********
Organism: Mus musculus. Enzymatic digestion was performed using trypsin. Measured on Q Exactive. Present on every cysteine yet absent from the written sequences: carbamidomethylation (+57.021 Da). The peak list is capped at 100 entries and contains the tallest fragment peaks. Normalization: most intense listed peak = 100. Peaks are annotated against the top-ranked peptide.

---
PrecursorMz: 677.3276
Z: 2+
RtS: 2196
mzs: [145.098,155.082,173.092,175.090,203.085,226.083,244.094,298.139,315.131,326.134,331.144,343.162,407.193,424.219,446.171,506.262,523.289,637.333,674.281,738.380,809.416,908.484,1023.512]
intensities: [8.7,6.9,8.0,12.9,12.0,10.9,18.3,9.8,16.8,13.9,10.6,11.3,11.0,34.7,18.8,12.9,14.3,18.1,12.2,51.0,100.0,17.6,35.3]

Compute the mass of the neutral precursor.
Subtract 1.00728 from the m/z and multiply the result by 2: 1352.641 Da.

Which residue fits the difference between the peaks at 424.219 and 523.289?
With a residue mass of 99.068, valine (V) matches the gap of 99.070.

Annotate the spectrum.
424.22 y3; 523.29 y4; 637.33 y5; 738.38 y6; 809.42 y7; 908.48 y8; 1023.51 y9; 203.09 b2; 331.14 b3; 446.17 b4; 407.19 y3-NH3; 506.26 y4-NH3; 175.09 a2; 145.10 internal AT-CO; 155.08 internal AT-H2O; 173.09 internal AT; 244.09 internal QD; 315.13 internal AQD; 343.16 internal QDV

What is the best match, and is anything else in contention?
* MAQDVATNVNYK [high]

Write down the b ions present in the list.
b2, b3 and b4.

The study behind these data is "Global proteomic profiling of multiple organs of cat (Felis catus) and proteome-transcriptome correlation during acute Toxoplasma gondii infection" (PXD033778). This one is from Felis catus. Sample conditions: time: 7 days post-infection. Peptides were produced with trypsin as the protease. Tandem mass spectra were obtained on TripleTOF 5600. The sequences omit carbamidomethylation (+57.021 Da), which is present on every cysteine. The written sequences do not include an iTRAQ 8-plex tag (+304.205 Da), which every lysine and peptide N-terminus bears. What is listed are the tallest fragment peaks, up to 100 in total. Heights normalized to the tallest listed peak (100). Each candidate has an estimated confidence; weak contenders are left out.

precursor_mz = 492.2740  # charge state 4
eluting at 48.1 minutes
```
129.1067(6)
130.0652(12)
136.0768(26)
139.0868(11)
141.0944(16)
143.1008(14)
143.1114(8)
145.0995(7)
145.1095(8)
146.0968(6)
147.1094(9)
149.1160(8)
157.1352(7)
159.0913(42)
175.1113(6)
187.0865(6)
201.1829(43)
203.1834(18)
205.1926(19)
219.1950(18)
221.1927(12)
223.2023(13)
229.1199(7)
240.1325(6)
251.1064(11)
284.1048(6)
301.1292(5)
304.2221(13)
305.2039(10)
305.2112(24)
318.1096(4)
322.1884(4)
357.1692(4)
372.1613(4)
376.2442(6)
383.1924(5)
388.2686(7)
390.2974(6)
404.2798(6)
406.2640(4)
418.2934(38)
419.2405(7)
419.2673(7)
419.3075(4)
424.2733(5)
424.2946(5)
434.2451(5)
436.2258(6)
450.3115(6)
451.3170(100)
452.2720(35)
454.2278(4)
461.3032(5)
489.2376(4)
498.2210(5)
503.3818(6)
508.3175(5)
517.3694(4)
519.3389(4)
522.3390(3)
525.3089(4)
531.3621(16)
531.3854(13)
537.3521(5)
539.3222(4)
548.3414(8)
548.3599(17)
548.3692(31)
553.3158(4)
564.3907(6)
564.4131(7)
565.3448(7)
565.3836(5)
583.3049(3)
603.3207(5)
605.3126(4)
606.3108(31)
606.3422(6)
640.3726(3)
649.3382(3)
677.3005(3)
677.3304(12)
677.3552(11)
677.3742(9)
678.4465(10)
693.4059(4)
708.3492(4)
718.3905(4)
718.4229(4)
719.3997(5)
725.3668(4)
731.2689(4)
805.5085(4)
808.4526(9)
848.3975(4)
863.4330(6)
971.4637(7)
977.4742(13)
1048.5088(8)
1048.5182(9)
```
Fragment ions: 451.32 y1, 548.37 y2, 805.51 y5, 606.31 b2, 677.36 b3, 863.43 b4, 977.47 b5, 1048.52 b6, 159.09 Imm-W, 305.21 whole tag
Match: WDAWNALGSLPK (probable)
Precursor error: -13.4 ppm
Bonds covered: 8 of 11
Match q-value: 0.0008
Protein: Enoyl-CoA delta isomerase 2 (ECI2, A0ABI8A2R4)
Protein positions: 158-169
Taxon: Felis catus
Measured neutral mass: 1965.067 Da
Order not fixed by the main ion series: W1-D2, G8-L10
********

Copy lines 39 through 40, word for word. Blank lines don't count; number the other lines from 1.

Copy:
203.1834(18)
205.1926(19)